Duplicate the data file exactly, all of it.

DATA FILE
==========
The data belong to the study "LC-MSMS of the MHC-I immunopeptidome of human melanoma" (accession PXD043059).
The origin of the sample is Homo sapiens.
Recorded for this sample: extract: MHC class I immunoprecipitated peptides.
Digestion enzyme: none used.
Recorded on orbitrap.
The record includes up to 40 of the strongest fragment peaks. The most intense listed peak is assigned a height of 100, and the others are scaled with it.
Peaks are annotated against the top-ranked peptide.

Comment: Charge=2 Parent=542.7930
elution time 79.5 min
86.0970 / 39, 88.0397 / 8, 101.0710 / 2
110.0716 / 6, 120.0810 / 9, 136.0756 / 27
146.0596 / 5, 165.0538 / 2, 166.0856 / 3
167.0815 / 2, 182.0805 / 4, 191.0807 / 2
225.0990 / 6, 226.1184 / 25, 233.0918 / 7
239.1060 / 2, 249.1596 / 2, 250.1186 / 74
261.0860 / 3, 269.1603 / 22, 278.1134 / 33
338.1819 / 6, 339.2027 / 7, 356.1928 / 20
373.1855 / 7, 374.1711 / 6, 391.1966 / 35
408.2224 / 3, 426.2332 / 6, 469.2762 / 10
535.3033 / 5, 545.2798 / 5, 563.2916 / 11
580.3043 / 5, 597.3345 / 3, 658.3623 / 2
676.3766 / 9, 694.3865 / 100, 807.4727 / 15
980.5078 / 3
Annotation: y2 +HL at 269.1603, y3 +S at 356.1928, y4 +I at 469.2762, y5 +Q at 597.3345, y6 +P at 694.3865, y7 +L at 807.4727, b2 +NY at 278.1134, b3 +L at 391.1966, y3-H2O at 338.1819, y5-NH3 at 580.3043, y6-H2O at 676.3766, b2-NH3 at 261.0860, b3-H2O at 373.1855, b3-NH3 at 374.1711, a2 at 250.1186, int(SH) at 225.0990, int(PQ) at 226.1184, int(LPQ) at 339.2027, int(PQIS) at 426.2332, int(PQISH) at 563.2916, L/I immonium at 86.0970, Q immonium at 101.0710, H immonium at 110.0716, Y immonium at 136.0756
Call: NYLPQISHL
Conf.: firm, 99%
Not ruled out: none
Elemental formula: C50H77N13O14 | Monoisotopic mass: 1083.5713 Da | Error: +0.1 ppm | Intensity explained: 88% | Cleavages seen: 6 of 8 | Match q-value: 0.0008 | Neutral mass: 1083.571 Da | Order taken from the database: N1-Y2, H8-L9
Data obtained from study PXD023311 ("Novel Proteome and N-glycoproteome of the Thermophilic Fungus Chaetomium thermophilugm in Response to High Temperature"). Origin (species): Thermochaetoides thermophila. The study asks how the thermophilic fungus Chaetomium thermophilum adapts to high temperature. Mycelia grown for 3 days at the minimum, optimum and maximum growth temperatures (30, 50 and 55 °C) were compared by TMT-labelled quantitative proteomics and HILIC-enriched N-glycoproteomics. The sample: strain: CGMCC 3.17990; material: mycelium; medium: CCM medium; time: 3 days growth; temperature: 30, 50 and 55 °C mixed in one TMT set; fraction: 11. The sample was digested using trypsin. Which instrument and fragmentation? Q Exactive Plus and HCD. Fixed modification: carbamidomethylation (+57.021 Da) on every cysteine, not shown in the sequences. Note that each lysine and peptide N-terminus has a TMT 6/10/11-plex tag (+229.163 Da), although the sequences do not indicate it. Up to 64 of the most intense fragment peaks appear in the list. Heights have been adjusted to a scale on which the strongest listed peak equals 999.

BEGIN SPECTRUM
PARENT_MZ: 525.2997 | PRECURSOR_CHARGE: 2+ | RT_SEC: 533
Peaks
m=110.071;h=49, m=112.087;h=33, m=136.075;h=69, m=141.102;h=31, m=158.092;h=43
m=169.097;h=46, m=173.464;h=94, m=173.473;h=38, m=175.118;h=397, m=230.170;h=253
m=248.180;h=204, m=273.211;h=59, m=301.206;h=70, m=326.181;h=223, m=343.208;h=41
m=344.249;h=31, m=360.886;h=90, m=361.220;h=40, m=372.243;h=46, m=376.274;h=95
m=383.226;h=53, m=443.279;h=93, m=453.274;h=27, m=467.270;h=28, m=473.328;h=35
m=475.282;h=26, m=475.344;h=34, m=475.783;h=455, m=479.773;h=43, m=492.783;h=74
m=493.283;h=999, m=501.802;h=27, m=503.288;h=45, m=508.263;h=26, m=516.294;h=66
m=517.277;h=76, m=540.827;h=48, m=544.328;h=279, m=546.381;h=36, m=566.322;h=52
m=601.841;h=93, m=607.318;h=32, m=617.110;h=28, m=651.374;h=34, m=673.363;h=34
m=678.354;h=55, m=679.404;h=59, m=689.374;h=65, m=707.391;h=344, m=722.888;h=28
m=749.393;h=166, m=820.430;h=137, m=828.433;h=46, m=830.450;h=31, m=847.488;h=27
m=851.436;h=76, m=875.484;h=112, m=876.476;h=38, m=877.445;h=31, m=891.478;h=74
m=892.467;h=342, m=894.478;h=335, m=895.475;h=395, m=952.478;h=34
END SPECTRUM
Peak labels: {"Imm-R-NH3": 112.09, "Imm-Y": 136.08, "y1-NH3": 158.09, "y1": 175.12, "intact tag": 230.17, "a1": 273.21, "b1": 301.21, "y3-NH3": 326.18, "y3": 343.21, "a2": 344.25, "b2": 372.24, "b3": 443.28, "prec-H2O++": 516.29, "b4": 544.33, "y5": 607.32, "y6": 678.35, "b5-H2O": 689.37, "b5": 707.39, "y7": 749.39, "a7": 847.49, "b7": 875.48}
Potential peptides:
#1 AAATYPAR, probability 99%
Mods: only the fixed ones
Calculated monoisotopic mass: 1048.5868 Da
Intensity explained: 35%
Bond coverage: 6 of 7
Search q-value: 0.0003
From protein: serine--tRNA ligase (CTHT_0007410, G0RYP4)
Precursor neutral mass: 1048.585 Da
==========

The data belong to the study "LC-MSMS of the MHC-I immunopeptidome of human melanoma" (accession PXD043059).
The origin of the sample is Homo sapiens.
Recorded for this sample: extract: MHC class I immunoprecipitated peptides.
Digestion enzyme: none used.
Recorded on orbitrap.
The record includes up to 40 of the strongest fragment peaks. The most intense listed peak is assigned a height of 100, and the others are scaled with it.
Peaks are annotated against the top-ranked peptide.

Comment: Charge=2 Parent=542.7930
elution time 79.5 min
86.0970 / 39, 88.0397 / 8, 101.0710 / 2
110.0716 / 6, 120.0810 / 9, 136.0756 / 27
146.0596 / 5, 165.0538 / 2, 166.0856 / 3
167.0815 / 2, 182.0805 / 4, 191.0807 / 2
225.0990 / 6, 226.1184 / 25, 233.0918 / 7
239.1060 / 2, 249.1596 / 2, 250.1186 / 74
261.0860 / 3, 269.1603 / 22, 278.1134 / 33
338.1819 / 6, 339.2027 / 7, 356.1928 / 20
373.1855 / 7, 374.1711 / 6, 391.1966 / 35
408.2224 / 3, 426.2332 / 6, 469.2762 / 10
535.3033 / 5, 545.2798 / 5, 563.2916 / 11
580.3043 / 5, 597.3345 / 3, 658.3623 / 2
676.3766 / 9, 694.3865 / 100, 807.4727 / 15
980.5078 / 3
Annotation: y2 +HL at 269.1603, y3 +S at 356.1928, y4 +I at 469.2762, y5 +Q at 597.3345, y6 +P at 694.3865, y7 +L at 807.4727, b2 +NY at 278.1134, b3 +L at 391.1966, y3-H2O at 338.1819, y5-NH3 at 580.3043, y6-H2O at 676.3766, b2-NH3 at 261.0860, b3-H2O at 373.1855, b3-NH3 at 374.1711, a2 at 250.1186, int(SH) at 225.0990, int(PQ) at 226.1184, int(LPQ) at 339.2027, int(PQIS) at 426.2332, int(PQISH) at 563.2916, L/I immonium at 86.0970, Q immonium at 101.0710, H immonium at 110.0716, Y immonium at 136.0756
Call: NYLPQISHL
Conf.: firm, 99%
Not ruled out: none
Elemental formula: C50H77N13O14 | Monoisotopic mass: 1083.5713 Da | Error: +0.1 ppm | Intensity explained: 88% | Cleavages seen: 6 of 8 | Match q-value: 0.0008 | Neutral mass: 1083.571 Da | Order taken from the database: N1-Y2, H8-L9
Data obtained from study PXD023311 ("Novel Proteome and N-glycoproteome of the Thermophilic Fungus Chaetomium thermophilugm in Response to High Temperature"). Origin (species): Thermochaetoides thermophila. The study asks how the thermophilic fungus Chaetomium thermophilum adapts to high temperature. Mycelia grown for 3 days at the minimum, optimum and maximum growth temperatures (30, 50 and 55 °C) were compared by TMT-labelled quantitative proteomics and HILIC-enriched N-glycoproteomics. The sample: strain: CGMCC 3.17990; material: mycelium; medium: CCM medium; time: 3 days growth; temperature: 30, 50 and 55 °C mixed in one TMT set; fraction: 11. The sample was digested using trypsin. Which instrument and fragmentation? Q Exactive Plus and HCD. Fixed modification: carbamidomethylation (+57.021 Da) on every cysteine, not shown in the sequences. Note that each lysine and peptide N-terminus has a TMT 6/10/11-plex tag (+229.163 Da), although the sequences do not indicate it. Up to 64 of the most intense fragment peaks appear in the list. Heights have been adjusted to a scale on which the strongest listed peak equals 999.

BEGIN SPECTRUM
PARENT_MZ: 525.2997 | PRECURSOR_CHARGE: 2+ | RT_SEC: 533
Peaks
m=110.071;h=49, m=112.087;h=33, m=136.075;h=69, m=141.102;h=31, m=158.092;h=43
m=169.097;h=46, m=173.464;h=94, m=173.473;h=38, m=175.118;h=397, m=230.170;h=253
m=248.180;h=204, m=273.211;h=59, m=301.206;h=70, m=326.181;h=223, m=343.208;h=41
m=344.249;h=31, m=360.886;h=90, m=361.220;h=40, m=372.243;h=46, m=376.274;h=95
m=383.226;h=53, m=443.279;h=93, m=453.274;h=27, m=467.270;h=28, m=473.328;h=35
m=475.282;h=26, m=475.344;h=34, m=475.783;h=455, m=479.773;h=43, m=492.783;h=74
m=493.283;h=999, m=501.802;h=27, m=503.288;h=45, m=508.263;h=26, m=516.294;h=66
m=517.277;h=76, m=540.827;h=48, m=544.328;h=279, m=546.381;h=36, m=566.322;h=52
m=601.841;h=93, m=607.318;h=32, m=617.110;h=28, m=651.374;h=34, m=673.363;h=34
m=678.354;h=55, m=679.404;h=59, m=689.374;h=65, m=707.391;h=344, m=722.888;h=28
m=749.393;h=166, m=820.430;h=137, m=828.433;h=46, m=830.450;h=31, m=847.488;h=27
m=851.436;h=76, m=875.484;h=112, m=876.476;h=38, m=877.445;h=31, m=891.478;h=74
m=892.467;h=342, m=894.478;h=335, m=895.475;h=395, m=952.478;h=34
END SPECTRUM
Peak labels: {"Imm-R-NH3": 112.09, "Imm-Y": 136.08, "y1-NH3": 158.09, "y1": 175.12, "intact tag": 230.17, "a1": 273.21, "b1": 301.21, "y3-NH3": 326.18, "y3": 343.21, "a2": 344.25, "b2": 372.24, "b3": 443.28, "prec-H2O++": 516.29, "b4": 544.33, "y5": 607.32, "y6": 678.35, "b5-H2O": 689.37, "b5": 707.39, "y7": 749.39, "a7": 847.49, "b7": 875.48}
Potential peptides:
#1 AAATYPAR, probability 99%
Mods: only the fixed ones
Calculated monoisotopic mass: 1048.5868 Da
Intensity explained: 35%
Bond coverage: 6 of 7
Search q-value: 0.0003
From protein: serine--tRNA ligase (CTHT_0007410, G0RYP4)
Precursor neutral mass: 1048.585 Da